“Yes, I am.”

“Oh, thank goodness.” She turned. “Mike, over here. I found him,” she hollered as she waved her arm in the air. The fire engine red handbag she held was some high-priced designer brand, Couch or Nada, something like that, and her luggage had the letters LV all over it. Maybe those were her initials.

He stood just as a young guy wearing a navy blue T-shirt and skin-tight jeans made his way over to them. This kid was long and lean, had celery stalks for legs, and a zit on the tip of his nose. Hell, she was probably the kid’s girlfriend, which meant she was young, too.

Too young for him.

A damn shame.

“Hey, man, nice to meet you. I’m Mike.” The boy tipped his hat and held out a calloused hand.

Jason shook it. “Umm…I was told there were only two guys: Mike and Bobby. There wasn’t any mention of bringing a girlfriend.”

Pimples and the beauty both looked at each other and laughed. He didn’t see what was so damn funny.

The girl shifted her black coat to her left arm. “I’m Bobby. Bobby Jo Turner.” She extended her hand. “It’s nice to meet you, Jason.”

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Twitter: @ErinBevan

Sunday, January 4, 2015

How Was Last Year? It's Complicated

How Was My Year? It's Complicated

All in all, I am not sorry to see 2014 pass. There were some very good things that happened: my oldest son graduated college and is off to a five year masters to doctoral program in music composition—on a full scholarship. Yes, that was a very good thing—but bittersweet since my firstborn has now moved to California. After two weeks of holiday togetherness, his imminent return will not be a dreadfully tearful affair. Nor will the return the following week of my middle son to his final semester at college. This May, another graduation celebration and I'll be happy to see them both again—for a little while.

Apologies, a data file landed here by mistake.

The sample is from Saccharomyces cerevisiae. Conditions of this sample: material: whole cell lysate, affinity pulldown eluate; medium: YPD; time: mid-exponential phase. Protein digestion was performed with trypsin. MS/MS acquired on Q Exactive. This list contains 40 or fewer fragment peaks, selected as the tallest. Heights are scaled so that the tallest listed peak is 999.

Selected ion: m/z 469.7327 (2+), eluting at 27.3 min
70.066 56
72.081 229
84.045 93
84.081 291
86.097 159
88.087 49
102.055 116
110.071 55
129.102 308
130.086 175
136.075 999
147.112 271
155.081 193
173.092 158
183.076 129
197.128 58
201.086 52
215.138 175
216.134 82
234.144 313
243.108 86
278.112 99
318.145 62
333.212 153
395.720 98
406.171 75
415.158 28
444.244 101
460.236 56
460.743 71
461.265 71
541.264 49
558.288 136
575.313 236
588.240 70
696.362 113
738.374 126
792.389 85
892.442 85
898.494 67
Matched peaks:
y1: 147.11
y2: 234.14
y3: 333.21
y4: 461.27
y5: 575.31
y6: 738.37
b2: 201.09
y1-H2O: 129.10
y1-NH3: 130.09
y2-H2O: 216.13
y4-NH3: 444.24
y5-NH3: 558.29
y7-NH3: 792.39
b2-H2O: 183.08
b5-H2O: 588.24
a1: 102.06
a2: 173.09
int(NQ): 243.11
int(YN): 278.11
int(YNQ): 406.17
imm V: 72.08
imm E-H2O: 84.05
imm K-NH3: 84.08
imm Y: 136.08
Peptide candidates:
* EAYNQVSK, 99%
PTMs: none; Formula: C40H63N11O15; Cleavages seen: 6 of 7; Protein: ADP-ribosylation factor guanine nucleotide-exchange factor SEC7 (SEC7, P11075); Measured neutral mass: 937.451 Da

I finished my doctorate. Four words that sum up two and a half years of scholarly research, reading, and writing. For those who know me personally—and I've been nicknamed the brainy brunette—this might not seem such a big deal. But for those who know me as a writer of fantasy fiction who still has not mastered use of the comma, researching Santeria and studying astrology and Tarot, this may come as a big of a surprise. But I have figured out a way to combine the two and found out that me wandering the streets of The Bronx, going in an out of botanicas is a legitimate form of research: ethnography. How I will publish that in academia remains to be seen but I really don't care. I CAN GO BACK TO WRITING FICTION!!!

Despite the rigors, I have managed to finish two short stories (both fantasies) that need revision. The Widow's Walk, which is the first in the Unfinished Business paranormal romance series was published in November. The prequel, Breakwater Beach, is being novelized from the novelette published in Haunted. I hope that will be published in 2015. And then I will write the third and final in that series. Boulevard of Bad Spells and Broken Dreams has made the rounds of agents and publishers, with some very encouraging but heartbreaking rejections. Nevertheless, I plan to hit the mean streets again to research the sequels and keep on submitting. Snippets published in Bites: Ten Tales of Vampires, Seers: Ten Tales of Clairvoyance, and Beltane: Ten Tales of Magic have gotten good reviews so I believe this urban fantasy series will find a good home.